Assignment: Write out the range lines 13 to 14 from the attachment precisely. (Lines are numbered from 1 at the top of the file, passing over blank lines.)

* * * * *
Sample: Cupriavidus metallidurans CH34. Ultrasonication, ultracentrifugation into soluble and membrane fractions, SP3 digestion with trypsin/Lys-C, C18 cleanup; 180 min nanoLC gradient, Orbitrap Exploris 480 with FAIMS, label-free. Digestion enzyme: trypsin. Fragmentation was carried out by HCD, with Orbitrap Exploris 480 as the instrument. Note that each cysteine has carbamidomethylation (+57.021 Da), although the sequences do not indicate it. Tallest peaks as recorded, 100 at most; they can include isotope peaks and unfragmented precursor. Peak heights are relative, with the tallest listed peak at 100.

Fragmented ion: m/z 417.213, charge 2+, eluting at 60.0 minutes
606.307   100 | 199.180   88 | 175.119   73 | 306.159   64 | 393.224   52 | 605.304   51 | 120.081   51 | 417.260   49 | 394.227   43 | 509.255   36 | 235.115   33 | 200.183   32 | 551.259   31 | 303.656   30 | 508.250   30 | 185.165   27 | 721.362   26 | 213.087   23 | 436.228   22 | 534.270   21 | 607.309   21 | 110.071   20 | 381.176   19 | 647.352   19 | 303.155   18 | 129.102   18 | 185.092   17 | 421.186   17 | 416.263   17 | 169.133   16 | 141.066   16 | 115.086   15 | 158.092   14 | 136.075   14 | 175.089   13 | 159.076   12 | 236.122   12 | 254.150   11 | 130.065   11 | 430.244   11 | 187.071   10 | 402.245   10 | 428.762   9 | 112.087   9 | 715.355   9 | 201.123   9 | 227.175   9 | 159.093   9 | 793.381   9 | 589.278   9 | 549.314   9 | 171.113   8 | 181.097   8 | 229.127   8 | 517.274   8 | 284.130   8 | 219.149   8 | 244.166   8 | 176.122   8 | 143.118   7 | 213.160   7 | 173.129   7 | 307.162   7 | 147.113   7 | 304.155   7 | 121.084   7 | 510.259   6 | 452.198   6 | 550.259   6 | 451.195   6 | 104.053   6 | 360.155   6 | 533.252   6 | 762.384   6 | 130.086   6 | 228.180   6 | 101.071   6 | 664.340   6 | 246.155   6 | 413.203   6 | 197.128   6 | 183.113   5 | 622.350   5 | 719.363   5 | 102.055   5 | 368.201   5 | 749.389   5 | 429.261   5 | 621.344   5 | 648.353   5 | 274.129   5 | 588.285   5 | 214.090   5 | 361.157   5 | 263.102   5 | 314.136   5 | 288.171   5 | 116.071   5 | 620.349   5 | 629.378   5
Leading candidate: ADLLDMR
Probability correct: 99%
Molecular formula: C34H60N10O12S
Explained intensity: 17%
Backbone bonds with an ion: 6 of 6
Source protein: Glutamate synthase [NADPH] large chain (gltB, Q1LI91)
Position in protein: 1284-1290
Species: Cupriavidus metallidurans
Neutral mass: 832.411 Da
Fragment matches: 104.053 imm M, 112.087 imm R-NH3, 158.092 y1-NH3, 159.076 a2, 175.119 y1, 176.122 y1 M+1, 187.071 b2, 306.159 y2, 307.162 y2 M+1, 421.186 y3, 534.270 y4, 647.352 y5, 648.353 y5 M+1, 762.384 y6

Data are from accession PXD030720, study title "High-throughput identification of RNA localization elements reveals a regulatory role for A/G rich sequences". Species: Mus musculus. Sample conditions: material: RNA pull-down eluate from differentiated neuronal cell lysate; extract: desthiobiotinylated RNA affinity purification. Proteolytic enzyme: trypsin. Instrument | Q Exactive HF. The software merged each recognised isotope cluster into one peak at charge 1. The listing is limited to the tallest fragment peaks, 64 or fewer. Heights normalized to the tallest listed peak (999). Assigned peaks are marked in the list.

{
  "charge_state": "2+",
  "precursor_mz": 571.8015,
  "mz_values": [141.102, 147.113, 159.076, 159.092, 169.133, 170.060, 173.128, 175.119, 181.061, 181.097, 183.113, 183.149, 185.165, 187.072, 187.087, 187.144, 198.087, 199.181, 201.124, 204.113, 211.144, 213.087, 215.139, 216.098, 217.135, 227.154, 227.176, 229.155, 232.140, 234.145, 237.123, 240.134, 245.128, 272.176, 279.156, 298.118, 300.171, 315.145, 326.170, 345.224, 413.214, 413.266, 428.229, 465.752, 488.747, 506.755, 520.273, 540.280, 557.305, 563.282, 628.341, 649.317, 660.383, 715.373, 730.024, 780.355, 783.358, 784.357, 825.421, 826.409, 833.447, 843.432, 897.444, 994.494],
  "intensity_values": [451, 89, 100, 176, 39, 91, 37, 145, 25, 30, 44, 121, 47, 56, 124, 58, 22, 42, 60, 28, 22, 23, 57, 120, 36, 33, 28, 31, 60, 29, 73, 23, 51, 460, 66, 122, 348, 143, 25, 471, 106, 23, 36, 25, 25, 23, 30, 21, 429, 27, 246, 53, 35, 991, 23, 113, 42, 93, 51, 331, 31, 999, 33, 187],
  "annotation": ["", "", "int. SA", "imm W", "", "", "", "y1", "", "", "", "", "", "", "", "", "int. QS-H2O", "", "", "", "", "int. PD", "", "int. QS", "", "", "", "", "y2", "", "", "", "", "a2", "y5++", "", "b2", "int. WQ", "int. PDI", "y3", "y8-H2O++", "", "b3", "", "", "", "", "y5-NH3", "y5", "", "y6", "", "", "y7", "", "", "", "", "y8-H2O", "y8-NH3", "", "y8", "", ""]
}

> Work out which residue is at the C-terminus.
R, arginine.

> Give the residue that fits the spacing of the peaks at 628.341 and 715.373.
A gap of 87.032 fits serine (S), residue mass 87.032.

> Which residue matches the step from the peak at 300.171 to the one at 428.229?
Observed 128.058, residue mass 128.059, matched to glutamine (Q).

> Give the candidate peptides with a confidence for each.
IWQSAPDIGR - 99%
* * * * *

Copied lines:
Fragment matches: 104.053 imm M, 112.087 imm R-NH3, 158.092 y1-NH3, 159.076 a2, 175.119 y1, 176.122 y1 M+1, 187.071 b2, 306.159 y2, 307.162 y2 M+1, 421.186 y3, 534.270 y4, 647.352 y5, 648.353 y5 M+1, 762.384 y6

Data are from accession PXD030720, study title "High-throughput identification of RNA localization elements reveals a regulatory role for A/G rich sequences". Species: Mus musculus. Sample conditions: material: RNA pull-down eluate from differentiated neuronal cell lysate; extract: desthiobiotinylated RNA affinity purification. Proteolytic enzyme: trypsin. Instrument | Q Exactive HF. The software merged each recognised isotope cluster into one peak at charge 1. The listing is limited to the tallest fragment peaks, 64 or fewer. Heights normalized to the tallest listed peak (999). Assigned peaks are marked in the list.